The Gates of Athens by Conn Iggulden; Penguin Michael Joseph, London 2020,
ISBN: 9780241351239, 464 pp,Hbk RRP £20.00
by Ben Soton
The ‘Clash of Civilisations’ theory; the struggle between Asiatic ‘despotism’ and Western ‘democracy’, originates in the Greco-Persian Wars of the fifth century BC. It sees Greece, which at that time consisted of a loose confederation of fractious city states governed by free men versus the vast Achaemenid Persian Empire, which ranged from northern Greece to India; with its armies of slaves ruled over by a single despot. Supporters of this thesis give the example of Ancient Athens, which after the reforms of Cleisthenes, established an early form of democracy. This view is propagated in Conn Iggulden’s new novel, The Gates of Athens.
The thesis was devised by a neo-con Harvard academic, Samuel Huntingdon, who served as an adviser in the US Carter administration in the 1970s and the apartheid regime in South Africa during the 1980s. It was used as a justification for imperialist interventions in the post-Cold War era but it now lies in tatters. In the Middle East conflict imperialism boasts about its alliance with what the Zionists claim is the “only democracy in the Middle East” while at the same time supporting Saudi Arabia and the other feudal Arab oil princes – all ‘Asiatic despotisms’. The imperialist powers are equally happy to support jihadist fanatics against the National Progressive Front Government of Syria, probably the most democratic state in the region.
But is there any truth in saying that Ancient Greece had the moral high ground over Achaemenid Persia.
Slavery existed in both Persia and Greece. The armies of Persia were not simply slave levies. Their legions consisted of warriors from many nations; Persians, Medes, Babylonians, Egyptians, Ethiopians as well as Greek mercenaries. Almost as many Greeks fought for the Persian Empire as against it. However, it was Ancient Athens that first introduced democracy, however limited.
Women, slaves and those born outside the city had no rights. Nonetheless this was still a positive development and the basis of enlightened government. However, according to Herodotus, the Persian nobleman Otanes considered introducing democracy into Persia only to be overruled. Ultimately democracy came from Athens and subsequently we should be grateful for the Greek victory.
The Gates of Athens starts in 490 BC with the first Persian Invasion and the Greek victory at Marathon. The novel ends ten years later in 480 BC with the Athenian naval victory at Salamis whilst their rivals the Spartans held off the Persians at Thermopylae. Most of the novel covers the period in between the two Persian invasions. Iggulden uses this period to delve into the complexities of Athenian politics.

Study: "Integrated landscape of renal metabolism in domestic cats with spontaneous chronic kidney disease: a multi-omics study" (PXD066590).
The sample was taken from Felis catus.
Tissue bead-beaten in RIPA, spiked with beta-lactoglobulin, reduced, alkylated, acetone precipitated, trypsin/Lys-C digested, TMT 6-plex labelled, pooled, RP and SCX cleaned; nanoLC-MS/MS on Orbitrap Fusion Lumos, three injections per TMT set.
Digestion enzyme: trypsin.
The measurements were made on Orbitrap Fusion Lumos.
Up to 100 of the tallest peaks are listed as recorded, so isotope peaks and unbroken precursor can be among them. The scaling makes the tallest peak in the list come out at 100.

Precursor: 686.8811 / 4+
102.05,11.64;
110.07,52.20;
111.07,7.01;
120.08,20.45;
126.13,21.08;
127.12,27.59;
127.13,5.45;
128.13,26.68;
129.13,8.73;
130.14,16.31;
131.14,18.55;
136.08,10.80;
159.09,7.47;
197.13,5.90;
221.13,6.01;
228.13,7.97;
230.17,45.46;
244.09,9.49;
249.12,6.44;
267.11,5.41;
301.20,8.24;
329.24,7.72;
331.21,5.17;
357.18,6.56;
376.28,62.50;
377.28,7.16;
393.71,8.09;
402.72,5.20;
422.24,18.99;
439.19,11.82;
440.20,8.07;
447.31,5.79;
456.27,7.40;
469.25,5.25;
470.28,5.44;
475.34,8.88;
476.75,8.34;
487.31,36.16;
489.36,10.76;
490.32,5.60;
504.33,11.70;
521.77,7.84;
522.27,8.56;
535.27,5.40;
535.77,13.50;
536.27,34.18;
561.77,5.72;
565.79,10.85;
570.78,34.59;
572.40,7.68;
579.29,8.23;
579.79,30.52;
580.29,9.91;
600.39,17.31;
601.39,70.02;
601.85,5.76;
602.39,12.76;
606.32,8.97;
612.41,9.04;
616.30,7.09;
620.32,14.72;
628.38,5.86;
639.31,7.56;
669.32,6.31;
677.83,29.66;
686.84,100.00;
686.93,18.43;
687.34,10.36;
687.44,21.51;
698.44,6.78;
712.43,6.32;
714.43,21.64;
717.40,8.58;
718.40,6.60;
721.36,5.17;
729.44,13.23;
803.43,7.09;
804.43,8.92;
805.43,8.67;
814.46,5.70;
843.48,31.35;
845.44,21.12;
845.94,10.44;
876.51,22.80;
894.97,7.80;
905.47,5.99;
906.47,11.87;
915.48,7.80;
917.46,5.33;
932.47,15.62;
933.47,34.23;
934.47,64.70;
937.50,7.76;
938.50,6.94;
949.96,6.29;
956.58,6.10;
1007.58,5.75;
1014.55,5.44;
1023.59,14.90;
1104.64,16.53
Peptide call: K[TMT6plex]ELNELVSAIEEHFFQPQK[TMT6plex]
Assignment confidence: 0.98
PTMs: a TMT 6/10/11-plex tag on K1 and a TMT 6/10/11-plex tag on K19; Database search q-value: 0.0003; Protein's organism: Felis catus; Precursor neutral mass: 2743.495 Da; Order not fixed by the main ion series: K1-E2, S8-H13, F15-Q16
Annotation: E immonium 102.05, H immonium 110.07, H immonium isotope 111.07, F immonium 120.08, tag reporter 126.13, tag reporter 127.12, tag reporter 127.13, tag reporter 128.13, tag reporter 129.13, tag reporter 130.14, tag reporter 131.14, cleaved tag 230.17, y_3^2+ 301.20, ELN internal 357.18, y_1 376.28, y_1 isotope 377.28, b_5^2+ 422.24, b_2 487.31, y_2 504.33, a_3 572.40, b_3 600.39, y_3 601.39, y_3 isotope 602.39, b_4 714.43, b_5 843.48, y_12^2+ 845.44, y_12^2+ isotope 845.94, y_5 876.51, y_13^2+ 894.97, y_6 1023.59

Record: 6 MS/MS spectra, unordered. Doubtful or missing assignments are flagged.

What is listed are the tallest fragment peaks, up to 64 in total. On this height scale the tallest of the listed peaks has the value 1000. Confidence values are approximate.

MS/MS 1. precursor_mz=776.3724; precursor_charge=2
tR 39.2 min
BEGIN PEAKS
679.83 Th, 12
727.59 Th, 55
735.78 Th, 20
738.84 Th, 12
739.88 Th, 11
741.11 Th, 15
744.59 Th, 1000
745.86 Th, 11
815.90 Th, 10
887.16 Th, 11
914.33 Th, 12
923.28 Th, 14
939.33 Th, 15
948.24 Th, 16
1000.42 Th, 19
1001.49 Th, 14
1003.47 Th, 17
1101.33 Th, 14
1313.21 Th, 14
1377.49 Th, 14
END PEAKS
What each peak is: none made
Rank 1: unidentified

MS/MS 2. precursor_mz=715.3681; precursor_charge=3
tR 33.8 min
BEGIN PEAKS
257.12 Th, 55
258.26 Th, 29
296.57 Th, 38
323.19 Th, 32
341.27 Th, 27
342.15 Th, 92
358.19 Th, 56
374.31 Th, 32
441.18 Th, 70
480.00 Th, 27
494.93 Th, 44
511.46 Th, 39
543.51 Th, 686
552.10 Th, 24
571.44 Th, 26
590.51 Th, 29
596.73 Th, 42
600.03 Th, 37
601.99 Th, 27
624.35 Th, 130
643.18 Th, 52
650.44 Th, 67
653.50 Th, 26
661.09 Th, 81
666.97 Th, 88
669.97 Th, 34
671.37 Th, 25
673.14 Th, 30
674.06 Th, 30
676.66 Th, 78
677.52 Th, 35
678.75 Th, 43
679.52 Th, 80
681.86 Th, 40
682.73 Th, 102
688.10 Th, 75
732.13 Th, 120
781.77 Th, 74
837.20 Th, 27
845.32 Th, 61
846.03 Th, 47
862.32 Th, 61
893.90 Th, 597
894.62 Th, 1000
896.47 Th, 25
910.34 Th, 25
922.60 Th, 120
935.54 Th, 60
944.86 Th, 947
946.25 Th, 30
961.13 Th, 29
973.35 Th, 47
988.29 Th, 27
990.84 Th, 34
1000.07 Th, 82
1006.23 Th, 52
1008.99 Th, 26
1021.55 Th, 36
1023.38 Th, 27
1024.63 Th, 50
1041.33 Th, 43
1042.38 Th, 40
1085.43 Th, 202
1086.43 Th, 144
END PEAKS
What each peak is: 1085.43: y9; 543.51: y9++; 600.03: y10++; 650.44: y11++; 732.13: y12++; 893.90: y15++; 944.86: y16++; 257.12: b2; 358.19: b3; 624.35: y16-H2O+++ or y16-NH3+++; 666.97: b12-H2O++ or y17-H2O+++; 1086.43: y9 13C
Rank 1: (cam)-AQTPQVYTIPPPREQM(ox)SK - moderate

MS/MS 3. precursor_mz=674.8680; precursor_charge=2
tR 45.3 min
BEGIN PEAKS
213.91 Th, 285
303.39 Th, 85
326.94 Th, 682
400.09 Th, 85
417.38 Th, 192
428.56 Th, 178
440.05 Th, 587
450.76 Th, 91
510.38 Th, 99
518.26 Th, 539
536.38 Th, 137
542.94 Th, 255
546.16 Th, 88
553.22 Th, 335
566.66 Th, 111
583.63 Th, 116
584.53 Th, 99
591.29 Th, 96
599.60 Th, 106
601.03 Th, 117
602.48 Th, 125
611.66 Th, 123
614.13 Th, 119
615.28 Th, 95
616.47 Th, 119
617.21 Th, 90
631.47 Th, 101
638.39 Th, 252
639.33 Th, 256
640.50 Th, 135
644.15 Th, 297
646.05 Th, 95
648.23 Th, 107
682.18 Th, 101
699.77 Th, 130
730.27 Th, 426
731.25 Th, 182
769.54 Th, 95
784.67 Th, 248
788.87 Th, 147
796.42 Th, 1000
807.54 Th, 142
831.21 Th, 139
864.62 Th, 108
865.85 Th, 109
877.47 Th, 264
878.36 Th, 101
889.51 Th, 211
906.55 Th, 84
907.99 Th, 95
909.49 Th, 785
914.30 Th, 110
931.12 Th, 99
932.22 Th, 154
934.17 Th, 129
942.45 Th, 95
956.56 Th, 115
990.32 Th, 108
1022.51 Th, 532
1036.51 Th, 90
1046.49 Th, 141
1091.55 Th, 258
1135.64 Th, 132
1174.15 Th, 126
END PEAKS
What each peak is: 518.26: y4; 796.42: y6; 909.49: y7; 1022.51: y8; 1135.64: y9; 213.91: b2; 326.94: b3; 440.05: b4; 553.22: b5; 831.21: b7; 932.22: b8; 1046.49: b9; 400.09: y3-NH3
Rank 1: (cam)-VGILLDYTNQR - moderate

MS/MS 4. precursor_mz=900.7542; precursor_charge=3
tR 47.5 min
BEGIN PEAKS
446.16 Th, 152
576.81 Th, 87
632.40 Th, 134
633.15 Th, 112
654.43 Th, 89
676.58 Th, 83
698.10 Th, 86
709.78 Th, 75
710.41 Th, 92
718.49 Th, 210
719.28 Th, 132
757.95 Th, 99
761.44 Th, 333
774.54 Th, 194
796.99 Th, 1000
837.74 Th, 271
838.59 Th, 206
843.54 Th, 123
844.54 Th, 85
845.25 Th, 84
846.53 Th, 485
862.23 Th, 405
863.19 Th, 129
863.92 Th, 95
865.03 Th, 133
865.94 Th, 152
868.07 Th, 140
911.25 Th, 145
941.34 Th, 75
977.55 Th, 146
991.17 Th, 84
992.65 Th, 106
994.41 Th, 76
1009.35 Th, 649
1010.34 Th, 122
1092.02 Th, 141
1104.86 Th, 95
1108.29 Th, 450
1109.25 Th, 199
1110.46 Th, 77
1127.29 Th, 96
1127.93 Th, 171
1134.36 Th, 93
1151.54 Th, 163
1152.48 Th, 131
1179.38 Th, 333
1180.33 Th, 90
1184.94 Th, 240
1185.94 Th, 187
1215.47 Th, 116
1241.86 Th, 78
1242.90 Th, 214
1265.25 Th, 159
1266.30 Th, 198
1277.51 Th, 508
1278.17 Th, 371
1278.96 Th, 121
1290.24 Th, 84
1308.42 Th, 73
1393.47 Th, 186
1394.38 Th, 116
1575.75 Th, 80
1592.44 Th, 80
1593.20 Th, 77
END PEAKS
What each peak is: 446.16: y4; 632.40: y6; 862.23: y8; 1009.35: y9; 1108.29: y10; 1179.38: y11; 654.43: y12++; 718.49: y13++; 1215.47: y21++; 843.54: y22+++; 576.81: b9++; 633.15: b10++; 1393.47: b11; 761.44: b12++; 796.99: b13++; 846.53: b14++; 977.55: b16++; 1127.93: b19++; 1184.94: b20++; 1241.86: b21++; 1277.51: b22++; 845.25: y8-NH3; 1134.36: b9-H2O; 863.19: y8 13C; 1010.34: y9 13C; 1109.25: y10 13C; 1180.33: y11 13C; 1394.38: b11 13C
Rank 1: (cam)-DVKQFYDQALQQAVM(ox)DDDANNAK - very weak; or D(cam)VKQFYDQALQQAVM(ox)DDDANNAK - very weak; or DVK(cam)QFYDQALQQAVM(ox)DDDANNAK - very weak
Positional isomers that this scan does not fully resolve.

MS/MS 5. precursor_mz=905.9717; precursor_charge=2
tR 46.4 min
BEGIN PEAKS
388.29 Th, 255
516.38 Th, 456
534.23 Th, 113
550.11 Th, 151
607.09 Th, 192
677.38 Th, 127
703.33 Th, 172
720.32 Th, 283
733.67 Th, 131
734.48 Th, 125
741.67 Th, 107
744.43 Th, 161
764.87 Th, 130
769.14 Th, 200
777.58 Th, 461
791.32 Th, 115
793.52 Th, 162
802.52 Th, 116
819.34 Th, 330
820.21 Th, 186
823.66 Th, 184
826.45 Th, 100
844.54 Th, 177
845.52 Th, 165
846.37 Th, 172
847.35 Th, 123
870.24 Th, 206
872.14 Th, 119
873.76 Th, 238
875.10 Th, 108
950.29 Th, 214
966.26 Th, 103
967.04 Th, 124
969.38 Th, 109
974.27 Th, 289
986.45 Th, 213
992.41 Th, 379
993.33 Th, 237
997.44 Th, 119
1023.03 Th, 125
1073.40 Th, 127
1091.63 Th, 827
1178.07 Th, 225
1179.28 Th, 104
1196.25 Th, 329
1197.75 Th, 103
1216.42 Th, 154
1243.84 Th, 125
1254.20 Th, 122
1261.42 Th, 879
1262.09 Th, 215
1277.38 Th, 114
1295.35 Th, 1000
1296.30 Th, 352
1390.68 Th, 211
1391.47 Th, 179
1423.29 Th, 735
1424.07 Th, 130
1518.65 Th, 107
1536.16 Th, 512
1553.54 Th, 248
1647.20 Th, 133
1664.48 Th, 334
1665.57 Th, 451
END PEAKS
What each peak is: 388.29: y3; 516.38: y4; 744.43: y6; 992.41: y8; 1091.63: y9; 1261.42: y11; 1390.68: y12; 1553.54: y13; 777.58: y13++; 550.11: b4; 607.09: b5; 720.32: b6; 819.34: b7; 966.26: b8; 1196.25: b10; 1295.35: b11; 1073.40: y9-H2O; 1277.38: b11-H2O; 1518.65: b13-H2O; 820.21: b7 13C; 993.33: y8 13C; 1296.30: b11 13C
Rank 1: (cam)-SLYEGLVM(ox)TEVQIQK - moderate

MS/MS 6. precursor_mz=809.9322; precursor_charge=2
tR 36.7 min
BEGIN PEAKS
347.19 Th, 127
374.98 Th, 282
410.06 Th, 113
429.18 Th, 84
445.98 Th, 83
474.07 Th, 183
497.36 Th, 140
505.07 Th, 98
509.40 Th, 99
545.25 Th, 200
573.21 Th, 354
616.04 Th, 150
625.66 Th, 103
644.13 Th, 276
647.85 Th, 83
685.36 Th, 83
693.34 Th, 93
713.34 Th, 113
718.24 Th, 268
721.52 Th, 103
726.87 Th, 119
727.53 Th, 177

The main character Xanthippus, a veteran of Marathon is ostracised to the nearby city of Corinth in a ploy by his rival Themistocles to remove potential rivals. However, with the threat of Persian invasion Xanthippus is allowed to return to the city. The author presents a picture of political rivals putting aside difference for the good of their city; thus, showing the superiority of Athens.
We see little of the Persian ruler Xerxes; only brief snippets of Persian court life where he is surrounded by sycophants. Even his general Mardonius is afraid of him. Hence, we see Athens as a city state ruled by consent, as well as an element of intrigue whilst the Persian Empire is based on fear. Although this is not the whole picture there may be some truth in it. For example, at the naval battle of Salamis the Greek ships were rowed by freemen and Persians by slaves.
These days the Greco-Persian Wars have been used to justify Western imperialism’s superiority over the east. But they took place two thousand years before the emergence of European imperialism and in the struggle against absolutism that swept through Europe ancient Greece became a symbol of freedom.
During the French revolution the ancient ‘Phrygian cap’ was worn as a symbol of liberty and the Spartan stand against the Persians at Thermopylae together with Horatius and his two friends who held the bridge against another tyrant were seen as heroic examples of the defence of liberty against tyranny.
“When boyhood’s fire was in my blood I read of ancient freemen, For Greece and Rome who bravely stood, Three hundred men and three men”. These words from the 19th century Irish rebel song A Nation Once Again recall their sacrifice to compare their fight for freedom to that of the national liberation struggle in Ireland. It is still sung today.